Director Jean-Claude Brisseau plays a retired math professor with an intense interest in philosophy and motion pictures. One day, as he is working on a book about a philosophical approach to Biblical questions, he hears a scuffling outside his apartment door, and finds a young woman being beaten by a guy who subsequently runs away. The professor, whose name is Michel Deviliers, takes the woman in and finds out that she is homeless. Her name is Dora, and Michel lets her live in his apartment, and they enter into a (non-sexual, by and large) friendship, and collaborates on Michel’s book. Dora is surprisingly intelligent, much as if she is an angel or a muse sent specifically to help the floundering professor finish his work.
After she arrives, supernatural happenings also start to occur in the apartment. Ghostly visitations and floating tables. Dreams and illusions. Evil spirits. Michel, a scientific sceptic, brushes it all off as some kind of prank. But as he and Dora grow closer, they start talking about reincarnation, and how Dora may be Michel’s dead wife reincarnated. They talk about entering into a pact where each, upon death, will visit the other in a later incarnation, until they can be together again as man and wife, gradually overcoming the huge age difference. Another subject that comes up in conversation is how religion may be a deep-seated human need for illusions; the illusion of a loving authority figure, a divine set of morals, and that the world makes emotional as well as rational sense. Perhaps the supernatural happenings are supposed to represent a post-religious form of such illusions; the more philosophical New Age ideas that accompanies post-monotheistic culture?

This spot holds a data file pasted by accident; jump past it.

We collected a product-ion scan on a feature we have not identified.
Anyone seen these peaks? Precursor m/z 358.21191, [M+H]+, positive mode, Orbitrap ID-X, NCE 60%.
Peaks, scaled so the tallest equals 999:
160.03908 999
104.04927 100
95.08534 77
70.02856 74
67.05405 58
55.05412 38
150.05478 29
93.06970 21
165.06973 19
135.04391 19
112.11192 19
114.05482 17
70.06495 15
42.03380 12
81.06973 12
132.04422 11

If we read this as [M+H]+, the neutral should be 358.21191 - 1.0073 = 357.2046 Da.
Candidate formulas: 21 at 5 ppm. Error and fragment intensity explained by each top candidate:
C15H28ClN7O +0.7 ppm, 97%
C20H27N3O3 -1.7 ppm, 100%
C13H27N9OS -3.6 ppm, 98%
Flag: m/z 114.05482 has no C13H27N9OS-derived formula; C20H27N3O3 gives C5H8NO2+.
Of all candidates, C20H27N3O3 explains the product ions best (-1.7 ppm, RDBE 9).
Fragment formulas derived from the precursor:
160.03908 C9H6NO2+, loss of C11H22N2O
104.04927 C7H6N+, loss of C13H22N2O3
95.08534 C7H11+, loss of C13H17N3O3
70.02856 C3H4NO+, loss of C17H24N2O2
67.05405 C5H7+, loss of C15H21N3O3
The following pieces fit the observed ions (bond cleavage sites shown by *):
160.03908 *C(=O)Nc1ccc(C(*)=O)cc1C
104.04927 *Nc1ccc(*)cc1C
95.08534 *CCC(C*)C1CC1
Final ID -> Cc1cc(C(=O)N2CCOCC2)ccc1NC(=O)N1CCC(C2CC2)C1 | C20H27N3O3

It is an extremely odd movie. It is well-made and well-acted in every way, and it held my attention fully, but it went in a different direction than I thought it would. It ended up “just” being philosophical, rather than wrapping any direct message into its artistic theme. I can’t say I have figured the movie out; reincarnation and supernatural phenomena aren’t really my thing. It has been called a low-budget horror movie, and it certainly has elements of that. I suppose its message is that Michel and Dora were soul mates and would be attracted to each other beyond differences in age, time and space. But, there was also a lot of discussion of Biblical themes, and it seems conspicuous that Michel’s last name is Deviliers – was he somehow a fallen angel that Dora, a real angel, came to save? I don’t know. This movie’s ideas were too vague, and at the same time too all over the place, for me to make sense of them, but that doesn’t change the fact that I found it both entertaining and thought-provoking.
Director: Jean-Claude Brisseau
Cast: Jean-Claude Brisseau, Virginie Legeay, and others
Runtime: 91 min.